Jeremiah wrote sometime around 600 BCE, when Josiah was king of Judah. A little more than a decade after Josiah assumed power, it was beginning to look like independence from domination by Assyria was possible.

Jeremiah did not share the confidence of his fellow countrymen but rather continued to warn that Judah was in danger of an invasion from the north. He chastised the people, claiming they had strayed far from God’s expectations. During Jeremiah’s time, workers found the Book of the Law scrolls that had been abandoned in the Temple (see 1 Kings 22–23). Many of Jeremiah’s contemporaries considered this discovery a significant turning point in Judah’s spiritual renewal, but Jeremiah remained cautious.

We often ignore people who deliver facts we don’t want to hear. Many simply dismissed Jeremiah as a doom-and-gloom malcontent. But Jeremiah kept calling out what God directed him to say and what his own convictions compelled him to proclaim. He accused the people of abandoning Yahweh, making the case they had mistreated the Lord.

Like a skilled prosecutor, Jeremiah demanded to know if the people had completely forgotten everything the Lord had done for them. Did they not remember that astonishing escape from slavery in Egypt to freedom in a land of plenty?

Human nature hasn’t changed through the centuries. We’re eager to call upon the Lord for help but are quick to forget how God has rescued us. We neglect to listen to God’s word until we’re in trouble; then we call on God to bail us out—again.

Gracious God, forgive us when we fail to listen to you. Thank you for faithfully inviting us to return when we stray. Amen.

Rece las Escrituras usando Leccionario en Audio
Leer Luke 14:1, 7-14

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Leccionario Semanal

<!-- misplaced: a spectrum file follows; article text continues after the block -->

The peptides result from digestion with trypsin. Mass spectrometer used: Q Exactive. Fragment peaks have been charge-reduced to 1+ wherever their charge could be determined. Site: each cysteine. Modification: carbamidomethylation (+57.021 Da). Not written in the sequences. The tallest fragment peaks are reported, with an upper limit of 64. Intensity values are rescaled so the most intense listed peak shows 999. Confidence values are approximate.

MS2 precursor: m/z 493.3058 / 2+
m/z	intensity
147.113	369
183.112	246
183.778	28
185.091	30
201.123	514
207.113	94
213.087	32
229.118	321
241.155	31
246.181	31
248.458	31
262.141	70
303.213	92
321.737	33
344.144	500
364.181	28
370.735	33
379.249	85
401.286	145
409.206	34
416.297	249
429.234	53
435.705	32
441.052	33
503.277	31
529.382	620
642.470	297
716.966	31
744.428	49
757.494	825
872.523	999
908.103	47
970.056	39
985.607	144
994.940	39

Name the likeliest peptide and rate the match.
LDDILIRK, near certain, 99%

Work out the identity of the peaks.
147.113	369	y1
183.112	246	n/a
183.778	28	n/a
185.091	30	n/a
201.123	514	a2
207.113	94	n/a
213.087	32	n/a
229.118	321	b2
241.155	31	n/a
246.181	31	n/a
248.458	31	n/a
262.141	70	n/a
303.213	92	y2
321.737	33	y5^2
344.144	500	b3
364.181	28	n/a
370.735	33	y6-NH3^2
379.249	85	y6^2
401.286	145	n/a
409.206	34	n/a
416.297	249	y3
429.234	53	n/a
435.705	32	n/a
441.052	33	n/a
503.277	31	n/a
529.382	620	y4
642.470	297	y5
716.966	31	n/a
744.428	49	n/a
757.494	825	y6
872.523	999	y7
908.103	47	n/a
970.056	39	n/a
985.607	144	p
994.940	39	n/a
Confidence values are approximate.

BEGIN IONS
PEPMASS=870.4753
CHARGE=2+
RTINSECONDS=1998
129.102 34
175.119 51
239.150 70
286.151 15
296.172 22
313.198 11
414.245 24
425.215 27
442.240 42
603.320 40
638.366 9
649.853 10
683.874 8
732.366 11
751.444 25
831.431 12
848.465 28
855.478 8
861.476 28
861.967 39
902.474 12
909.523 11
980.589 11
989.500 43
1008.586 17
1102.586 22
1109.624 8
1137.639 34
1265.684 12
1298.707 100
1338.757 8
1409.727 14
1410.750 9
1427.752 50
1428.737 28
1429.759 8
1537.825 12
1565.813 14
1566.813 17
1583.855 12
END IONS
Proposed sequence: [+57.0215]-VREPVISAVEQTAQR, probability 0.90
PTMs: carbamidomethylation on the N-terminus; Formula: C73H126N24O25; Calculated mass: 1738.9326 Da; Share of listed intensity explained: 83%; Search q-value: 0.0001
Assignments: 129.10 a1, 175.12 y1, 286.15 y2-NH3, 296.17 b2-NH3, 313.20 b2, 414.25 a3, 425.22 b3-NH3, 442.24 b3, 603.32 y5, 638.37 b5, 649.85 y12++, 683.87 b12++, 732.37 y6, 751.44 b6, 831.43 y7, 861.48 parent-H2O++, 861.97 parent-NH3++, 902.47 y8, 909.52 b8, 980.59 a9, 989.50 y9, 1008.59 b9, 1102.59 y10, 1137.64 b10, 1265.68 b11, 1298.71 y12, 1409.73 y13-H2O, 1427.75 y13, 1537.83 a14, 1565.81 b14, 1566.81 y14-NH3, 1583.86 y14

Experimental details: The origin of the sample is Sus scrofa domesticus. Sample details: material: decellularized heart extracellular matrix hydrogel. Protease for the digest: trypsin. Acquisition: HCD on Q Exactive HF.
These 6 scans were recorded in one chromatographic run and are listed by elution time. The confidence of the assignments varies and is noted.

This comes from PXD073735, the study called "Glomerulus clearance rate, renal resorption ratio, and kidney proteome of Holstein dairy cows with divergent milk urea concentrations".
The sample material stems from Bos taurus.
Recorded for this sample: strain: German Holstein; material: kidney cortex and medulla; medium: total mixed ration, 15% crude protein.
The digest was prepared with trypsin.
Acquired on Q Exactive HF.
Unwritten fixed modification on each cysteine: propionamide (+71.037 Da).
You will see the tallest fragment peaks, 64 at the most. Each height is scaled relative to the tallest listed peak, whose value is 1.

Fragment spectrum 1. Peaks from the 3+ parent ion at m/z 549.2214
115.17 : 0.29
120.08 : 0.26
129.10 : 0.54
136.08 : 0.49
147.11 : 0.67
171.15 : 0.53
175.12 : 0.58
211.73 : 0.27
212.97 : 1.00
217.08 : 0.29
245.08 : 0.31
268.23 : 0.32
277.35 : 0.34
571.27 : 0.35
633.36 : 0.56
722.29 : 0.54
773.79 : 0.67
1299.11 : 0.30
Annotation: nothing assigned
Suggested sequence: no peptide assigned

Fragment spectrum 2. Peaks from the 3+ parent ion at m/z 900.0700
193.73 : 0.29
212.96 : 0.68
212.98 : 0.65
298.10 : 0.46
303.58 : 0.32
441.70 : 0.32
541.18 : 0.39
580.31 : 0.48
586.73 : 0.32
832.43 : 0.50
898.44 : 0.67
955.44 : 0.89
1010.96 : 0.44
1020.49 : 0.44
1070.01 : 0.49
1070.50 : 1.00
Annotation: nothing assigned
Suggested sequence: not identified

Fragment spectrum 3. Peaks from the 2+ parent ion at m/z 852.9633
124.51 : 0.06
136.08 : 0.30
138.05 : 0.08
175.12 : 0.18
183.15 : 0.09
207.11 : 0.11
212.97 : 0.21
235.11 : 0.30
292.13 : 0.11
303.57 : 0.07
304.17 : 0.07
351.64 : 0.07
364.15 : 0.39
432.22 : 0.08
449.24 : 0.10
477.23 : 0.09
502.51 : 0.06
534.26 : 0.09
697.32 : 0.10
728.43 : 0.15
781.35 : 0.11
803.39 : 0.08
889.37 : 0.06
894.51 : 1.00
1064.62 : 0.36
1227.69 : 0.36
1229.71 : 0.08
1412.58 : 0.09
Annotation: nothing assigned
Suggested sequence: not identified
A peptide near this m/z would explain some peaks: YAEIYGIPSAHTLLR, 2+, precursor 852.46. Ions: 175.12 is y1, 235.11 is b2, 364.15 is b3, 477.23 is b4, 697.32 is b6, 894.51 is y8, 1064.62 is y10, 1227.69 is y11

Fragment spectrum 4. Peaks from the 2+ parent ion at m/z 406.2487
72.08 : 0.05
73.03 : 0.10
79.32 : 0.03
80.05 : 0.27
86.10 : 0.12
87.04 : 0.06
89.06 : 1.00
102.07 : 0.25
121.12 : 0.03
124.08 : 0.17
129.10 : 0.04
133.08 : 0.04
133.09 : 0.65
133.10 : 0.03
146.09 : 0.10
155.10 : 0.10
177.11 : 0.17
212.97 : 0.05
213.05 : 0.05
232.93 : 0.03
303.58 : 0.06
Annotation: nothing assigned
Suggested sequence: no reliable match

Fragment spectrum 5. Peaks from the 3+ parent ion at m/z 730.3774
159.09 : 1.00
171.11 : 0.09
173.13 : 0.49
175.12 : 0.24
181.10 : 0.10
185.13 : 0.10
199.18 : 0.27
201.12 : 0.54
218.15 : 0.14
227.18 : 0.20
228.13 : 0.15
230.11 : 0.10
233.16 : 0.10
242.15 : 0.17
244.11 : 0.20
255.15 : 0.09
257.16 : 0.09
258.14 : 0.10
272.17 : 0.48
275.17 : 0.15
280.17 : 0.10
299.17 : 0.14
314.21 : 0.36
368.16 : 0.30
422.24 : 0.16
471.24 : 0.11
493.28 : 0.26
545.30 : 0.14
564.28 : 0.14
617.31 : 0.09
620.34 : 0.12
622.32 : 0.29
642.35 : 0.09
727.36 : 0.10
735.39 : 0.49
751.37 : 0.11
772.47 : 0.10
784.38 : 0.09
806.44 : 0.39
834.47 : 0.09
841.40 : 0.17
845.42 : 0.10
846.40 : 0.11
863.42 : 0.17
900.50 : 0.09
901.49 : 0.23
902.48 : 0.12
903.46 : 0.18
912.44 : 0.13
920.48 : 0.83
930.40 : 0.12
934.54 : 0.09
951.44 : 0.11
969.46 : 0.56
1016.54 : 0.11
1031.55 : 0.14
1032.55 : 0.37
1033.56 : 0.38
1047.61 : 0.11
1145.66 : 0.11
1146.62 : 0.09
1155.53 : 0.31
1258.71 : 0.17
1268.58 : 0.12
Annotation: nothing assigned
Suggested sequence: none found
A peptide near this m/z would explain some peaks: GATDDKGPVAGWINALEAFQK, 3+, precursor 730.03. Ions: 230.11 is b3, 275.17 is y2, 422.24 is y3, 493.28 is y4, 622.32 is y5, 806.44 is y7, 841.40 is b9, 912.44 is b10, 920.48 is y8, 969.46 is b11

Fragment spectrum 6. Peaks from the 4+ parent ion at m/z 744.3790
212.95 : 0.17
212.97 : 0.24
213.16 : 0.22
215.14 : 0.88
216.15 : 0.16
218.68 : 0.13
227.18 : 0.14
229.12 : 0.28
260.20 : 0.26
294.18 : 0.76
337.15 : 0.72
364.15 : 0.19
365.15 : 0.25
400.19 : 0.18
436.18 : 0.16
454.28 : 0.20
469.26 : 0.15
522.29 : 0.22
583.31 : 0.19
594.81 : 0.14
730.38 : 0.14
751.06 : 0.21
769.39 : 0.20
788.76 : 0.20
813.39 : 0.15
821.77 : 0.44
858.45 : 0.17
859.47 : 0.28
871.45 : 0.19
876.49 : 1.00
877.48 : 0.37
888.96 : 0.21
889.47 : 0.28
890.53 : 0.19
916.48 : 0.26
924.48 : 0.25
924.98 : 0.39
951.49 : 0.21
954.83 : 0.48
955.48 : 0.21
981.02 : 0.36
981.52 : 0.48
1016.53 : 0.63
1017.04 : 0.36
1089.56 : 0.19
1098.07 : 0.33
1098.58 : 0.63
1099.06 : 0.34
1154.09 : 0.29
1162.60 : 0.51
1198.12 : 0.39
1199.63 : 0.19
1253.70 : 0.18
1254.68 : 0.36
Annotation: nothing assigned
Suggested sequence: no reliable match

August 22–28, 2022
Resumen de la Escritura

Jeremiah had the unenviable task of speaking truth to power. While others were proclaiming how good things were, he was called and compelled to insist things were not all that great. The people kept ignoring Yahweh’s persistent invitations to abandon their pseudo-gods and focus on Yahweh. The theme of God’s hospitality continues in our texts from Hebrews as the author reminds readers that when we extend a genuine welcome to strangers, we may actually be hosting the Lord God. Luke picks up the hospitality thread by proposing a radical new way of deciding whom to include. He extends God’s compassion for all humanity by suggesting that we start our invitation lists with those who would not typically be included. God’s central message to humans through the centuries, through the scriptures, and most certainly through Christ, is consistent: You, personally, are invited to be God’s precious guest on the journey through life.

Preguntas para la reflexión

Read Jeremiah 2:4-9. When have you needed to tell authority figures that something was wrong? Where did you find your courage to deliver the message?
Read Psalm 81. What treasured traditions do you have in your family or with your friends?
Read Hebrews 13:15-16. Where do you observe people going out of their way to show compassion to others? Where have you received unsolicited kindness?
Read Luke 14:12-14. When have you extended hospitality to someone who couldn’t pay you back?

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